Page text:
No. “manual” on your lens is for manual focus. Unless you have an old Nikon lens that you change the aperture on the barrel. Typically there is setting to put those lenses on and you can change the aperture via the camera body.
What I’d like you to do is put yourself in the shoes of a busy photographer.
Ten years from now you are covered in weddings. You have emails and phone calls to get back to. You’re 6 albums behind on workflow. You are married. You have two kids. You have 32 more weddings to shoot for the year. You’re trying to get your blog updated. You’d love to just have a week off.
Someone emails you out of the blue about second shooting with them. You have no idea who they are. They don’t have much to show. You don’t know if they are a hard worker or just want to leech information from you and move on. You also have 5 other people asking the same thing and you can’t find much information on any of them.
You’re covered up with work. Your wife/husband is calling. You need to head out the door to make it home for dinner then you have a meeting with a bride and her mom later that evening.
How likely are you to get in contact with these people you don’t know? How much time are you going to try to spend to find out about them?
Oh. And you already have a second shooter that you know and trust and love and aren’t going to part with anytime soon.
So… this new person contacting you. How high on your priority list are they?
How likely will you even get around to replying to them? Not likely.
What’s the chance they will feel slighted and call you an asshole? Likely.
So. You are that person reaching out to someone who isn’t looking for you. How do you cut through the noise of their life to stand up and be noticed without looking like a fool? You’ve got to get on their radar. Just a cup of coffee would be a great place to start but how do you get there?
Read that other reply I made and think on it. Put yourself in the busy photographer’s shoes and how would YOU want someone to approach you?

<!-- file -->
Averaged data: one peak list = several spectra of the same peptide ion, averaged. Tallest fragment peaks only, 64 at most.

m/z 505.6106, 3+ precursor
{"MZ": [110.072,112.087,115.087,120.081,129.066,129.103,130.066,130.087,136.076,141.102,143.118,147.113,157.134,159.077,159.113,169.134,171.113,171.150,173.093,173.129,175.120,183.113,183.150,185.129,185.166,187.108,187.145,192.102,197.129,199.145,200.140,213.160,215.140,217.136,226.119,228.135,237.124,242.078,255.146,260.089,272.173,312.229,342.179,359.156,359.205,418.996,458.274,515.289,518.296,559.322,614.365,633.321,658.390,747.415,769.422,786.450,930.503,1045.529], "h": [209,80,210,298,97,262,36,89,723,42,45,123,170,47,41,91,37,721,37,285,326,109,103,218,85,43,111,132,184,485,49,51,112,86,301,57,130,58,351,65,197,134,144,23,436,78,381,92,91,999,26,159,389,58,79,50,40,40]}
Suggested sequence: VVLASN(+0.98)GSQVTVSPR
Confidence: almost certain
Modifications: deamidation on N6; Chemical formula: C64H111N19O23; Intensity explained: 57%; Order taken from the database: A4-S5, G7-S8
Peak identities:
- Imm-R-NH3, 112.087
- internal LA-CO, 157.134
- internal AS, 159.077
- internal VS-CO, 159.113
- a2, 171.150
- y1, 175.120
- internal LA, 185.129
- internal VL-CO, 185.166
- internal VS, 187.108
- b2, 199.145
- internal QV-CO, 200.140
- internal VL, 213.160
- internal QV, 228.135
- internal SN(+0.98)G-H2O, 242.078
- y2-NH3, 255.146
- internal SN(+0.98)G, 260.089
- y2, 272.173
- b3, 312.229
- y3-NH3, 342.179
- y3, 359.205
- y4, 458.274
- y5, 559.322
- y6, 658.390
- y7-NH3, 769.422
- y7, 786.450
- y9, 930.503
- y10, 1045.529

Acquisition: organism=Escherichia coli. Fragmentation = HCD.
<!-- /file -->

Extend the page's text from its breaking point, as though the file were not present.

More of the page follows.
Hi Zack, thanks so much for all the knowledge sharing. I'm at a dilemma whether to put up pricing information (I do portraits) on my website - a lot of the 'advice' online says that if customers can't find it, then they get pissed and leave because 'you're not transparent and upfront'. I did notice that you do not have any such info. Neither do some of the other pros. Why is this? What do you think about putting up pricing info on the website? Good or bad for you?
Dear Zack, what you will do if you haven’t nailed the shots in the middle of a shoot? (time is running out). Moved the light direction, change the frame angle, asked the model to pose differently, change the camera settings, change the flash power, but still haven’t come close to nail it.
How I work on a shoot whether I have 10 minutes or 10 hours.
• I start with what I know. I set up something really simple. The kind of photograph I’ve made a thousand times. I’m warming up. My subject is warming up. I get some safe shots done.
• I move on to more complex set ups in terms of lighting / composition / location as I progress through the shoot. Now that I’m warmed up I’m moving quicker.
IF I have an idea set up and I just can’t nail the image in 10 frames or less, I drop the idea. I’ve found that around the 11th frame I start getting frustrated. When I get frustrated I get mad. When I get mad I get depressed. When I get depressed all my confidence flies out the window.
"Why can’t I find the shot???? AAAAAA!!!!"
If I’m just not finding the shot with my camera that I “see” in my head I stop. I tell my subject that this scenario isn’t going to work. I move on to something else. What is that something else? Something easy. Something I know. Something I’ve done a thousand times before. I quickly start over and build up again.
Later I’ll look at those images and try to figure out why they weren’t working. Was it my light? Was it my lens? Was it my composition? Was it the subject? Why could I not make the photo I wanted to make? I learn my lesson and move on with my life.